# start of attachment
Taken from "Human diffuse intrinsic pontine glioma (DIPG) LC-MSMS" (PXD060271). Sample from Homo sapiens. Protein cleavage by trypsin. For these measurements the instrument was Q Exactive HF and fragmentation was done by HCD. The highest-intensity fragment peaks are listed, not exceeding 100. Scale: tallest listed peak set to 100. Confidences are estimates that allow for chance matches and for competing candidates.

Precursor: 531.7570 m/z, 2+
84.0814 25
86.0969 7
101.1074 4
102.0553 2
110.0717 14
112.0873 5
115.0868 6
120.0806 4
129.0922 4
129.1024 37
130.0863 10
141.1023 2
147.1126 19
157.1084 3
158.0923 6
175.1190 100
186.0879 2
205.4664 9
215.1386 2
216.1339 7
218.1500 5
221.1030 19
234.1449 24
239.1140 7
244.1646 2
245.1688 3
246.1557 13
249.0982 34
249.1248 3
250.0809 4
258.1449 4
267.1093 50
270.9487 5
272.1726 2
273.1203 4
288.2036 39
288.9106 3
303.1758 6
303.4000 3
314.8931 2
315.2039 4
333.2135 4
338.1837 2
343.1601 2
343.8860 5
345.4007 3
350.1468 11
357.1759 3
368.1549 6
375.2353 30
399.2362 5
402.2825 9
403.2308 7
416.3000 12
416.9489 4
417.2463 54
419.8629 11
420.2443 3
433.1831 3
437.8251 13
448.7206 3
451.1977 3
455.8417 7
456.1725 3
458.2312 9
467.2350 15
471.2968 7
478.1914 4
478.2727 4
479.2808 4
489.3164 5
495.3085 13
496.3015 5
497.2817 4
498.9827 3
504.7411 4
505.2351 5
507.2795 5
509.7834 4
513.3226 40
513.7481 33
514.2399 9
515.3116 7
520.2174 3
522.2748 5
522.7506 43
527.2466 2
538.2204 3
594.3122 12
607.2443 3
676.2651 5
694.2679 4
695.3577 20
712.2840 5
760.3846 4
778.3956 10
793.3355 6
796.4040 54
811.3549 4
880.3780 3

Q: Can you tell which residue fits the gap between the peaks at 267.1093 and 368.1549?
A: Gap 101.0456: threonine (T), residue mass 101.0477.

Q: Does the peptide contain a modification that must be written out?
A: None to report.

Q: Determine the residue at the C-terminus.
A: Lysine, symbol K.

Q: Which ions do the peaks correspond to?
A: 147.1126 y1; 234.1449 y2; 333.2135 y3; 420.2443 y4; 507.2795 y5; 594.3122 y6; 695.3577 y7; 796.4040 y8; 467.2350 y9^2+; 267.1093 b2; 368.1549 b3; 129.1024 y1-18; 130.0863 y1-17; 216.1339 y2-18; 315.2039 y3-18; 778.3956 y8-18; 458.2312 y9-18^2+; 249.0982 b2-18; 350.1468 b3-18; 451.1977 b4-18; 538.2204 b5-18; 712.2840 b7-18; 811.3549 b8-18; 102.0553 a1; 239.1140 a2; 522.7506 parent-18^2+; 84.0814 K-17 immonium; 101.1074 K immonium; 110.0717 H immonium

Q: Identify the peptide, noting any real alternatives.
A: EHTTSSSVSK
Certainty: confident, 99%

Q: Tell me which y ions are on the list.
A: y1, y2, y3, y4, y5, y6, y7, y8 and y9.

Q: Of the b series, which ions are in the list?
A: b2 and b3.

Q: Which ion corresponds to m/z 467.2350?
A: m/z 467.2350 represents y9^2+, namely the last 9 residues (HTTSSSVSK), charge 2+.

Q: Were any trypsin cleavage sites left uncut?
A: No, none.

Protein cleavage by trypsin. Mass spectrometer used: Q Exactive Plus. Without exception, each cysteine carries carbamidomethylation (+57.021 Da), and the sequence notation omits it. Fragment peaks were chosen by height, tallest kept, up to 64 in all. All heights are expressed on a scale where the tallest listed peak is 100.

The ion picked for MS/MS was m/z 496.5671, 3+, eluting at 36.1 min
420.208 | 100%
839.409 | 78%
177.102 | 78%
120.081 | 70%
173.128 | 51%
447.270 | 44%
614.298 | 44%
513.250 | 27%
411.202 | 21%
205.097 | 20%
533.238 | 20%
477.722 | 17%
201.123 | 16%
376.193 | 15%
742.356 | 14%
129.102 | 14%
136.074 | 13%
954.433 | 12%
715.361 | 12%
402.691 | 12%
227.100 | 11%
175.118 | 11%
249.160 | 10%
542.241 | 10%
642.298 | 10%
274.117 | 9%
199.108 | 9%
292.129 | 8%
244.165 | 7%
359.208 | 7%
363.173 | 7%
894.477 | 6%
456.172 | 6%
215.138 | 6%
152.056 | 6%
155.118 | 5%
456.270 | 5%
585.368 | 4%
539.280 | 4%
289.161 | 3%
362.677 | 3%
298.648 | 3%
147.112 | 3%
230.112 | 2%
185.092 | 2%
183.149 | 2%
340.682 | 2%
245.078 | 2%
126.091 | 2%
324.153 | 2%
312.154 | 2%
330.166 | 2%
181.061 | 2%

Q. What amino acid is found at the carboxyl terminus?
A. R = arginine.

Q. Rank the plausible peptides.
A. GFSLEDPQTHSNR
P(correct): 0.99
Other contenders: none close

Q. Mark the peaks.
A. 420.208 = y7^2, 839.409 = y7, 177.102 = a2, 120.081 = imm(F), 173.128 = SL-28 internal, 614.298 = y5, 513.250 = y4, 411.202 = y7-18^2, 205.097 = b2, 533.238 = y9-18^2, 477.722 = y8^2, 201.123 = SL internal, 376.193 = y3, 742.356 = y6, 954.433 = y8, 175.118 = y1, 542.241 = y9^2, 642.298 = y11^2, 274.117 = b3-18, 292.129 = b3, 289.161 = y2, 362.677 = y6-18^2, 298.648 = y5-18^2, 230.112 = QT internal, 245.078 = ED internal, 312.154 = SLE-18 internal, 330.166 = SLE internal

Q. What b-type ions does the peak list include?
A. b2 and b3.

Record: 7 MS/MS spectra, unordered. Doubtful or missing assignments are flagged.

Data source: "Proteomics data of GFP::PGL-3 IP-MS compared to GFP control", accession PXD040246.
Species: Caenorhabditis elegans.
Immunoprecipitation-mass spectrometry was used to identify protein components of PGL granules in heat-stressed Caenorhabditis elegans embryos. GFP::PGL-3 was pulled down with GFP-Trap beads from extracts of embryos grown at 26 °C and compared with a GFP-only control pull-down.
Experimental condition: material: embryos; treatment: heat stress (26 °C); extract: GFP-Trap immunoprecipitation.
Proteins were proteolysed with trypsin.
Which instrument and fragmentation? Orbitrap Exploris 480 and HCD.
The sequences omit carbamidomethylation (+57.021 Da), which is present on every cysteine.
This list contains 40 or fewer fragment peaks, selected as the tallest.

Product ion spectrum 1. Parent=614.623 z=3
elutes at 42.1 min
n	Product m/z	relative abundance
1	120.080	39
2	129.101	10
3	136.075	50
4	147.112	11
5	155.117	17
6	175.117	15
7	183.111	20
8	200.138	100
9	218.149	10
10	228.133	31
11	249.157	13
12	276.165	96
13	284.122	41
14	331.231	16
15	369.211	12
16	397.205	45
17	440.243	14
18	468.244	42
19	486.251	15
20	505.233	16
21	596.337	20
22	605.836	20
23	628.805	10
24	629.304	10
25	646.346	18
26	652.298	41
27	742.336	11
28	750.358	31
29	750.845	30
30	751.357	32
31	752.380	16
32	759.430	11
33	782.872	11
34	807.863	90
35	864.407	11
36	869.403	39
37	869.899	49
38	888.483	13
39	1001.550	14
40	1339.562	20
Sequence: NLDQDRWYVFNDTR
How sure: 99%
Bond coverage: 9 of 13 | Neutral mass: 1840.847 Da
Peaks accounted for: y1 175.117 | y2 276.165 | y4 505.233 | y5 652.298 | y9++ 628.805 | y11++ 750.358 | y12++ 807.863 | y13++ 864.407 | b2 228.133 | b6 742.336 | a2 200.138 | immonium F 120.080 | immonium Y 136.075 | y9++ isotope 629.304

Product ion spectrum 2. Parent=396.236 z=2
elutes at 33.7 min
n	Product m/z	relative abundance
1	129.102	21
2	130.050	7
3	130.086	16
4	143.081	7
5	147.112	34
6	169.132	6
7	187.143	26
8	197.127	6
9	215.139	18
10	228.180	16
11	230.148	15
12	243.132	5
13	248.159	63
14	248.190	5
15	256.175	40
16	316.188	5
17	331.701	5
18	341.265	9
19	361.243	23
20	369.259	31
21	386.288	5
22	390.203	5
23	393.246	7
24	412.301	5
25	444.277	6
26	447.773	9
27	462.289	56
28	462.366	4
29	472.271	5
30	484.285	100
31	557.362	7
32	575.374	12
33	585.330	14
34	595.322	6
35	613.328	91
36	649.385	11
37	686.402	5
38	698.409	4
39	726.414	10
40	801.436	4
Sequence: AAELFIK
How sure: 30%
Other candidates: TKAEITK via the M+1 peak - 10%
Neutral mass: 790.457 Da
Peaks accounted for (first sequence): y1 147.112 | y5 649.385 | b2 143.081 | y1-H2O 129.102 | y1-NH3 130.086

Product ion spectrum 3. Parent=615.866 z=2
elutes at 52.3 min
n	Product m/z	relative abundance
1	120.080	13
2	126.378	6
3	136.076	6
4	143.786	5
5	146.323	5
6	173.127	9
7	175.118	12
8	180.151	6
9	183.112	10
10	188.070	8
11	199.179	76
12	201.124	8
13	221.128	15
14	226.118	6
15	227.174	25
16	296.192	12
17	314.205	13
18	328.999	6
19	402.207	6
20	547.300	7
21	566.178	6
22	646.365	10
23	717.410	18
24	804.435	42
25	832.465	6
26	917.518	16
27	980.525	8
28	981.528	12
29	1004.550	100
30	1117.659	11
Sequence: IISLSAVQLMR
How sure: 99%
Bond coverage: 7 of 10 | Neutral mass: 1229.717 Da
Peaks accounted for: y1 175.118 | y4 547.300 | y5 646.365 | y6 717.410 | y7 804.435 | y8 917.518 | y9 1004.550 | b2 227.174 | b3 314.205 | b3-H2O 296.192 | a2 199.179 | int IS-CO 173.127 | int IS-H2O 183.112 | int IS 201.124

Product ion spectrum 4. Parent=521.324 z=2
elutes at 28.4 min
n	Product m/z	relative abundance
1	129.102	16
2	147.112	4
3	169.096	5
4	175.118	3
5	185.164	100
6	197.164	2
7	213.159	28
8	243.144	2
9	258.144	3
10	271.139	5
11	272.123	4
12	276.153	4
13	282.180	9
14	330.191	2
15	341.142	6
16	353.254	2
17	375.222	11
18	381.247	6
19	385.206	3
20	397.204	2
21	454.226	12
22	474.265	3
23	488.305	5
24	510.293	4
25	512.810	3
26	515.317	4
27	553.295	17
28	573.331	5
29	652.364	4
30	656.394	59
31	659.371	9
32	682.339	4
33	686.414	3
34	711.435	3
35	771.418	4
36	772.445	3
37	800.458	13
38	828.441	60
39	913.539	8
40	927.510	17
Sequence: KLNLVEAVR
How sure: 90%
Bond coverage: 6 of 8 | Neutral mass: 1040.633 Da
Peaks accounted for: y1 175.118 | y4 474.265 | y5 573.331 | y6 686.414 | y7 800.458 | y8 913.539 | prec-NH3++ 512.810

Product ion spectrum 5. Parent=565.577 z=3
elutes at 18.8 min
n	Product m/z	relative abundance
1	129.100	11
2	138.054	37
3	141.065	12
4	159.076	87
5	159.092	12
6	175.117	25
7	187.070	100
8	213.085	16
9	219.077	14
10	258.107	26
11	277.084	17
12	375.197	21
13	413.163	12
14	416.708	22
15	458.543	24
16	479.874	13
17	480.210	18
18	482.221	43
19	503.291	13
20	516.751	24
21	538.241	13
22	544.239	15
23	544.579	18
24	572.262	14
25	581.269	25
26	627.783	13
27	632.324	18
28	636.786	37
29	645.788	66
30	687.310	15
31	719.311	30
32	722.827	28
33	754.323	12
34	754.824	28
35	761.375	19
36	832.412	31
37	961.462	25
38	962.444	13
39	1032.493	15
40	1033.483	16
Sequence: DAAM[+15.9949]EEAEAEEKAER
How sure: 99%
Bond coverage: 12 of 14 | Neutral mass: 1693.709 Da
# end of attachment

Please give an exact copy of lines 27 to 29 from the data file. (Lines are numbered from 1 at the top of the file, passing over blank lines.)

244.1646 2
245.1688 3
246.1557 13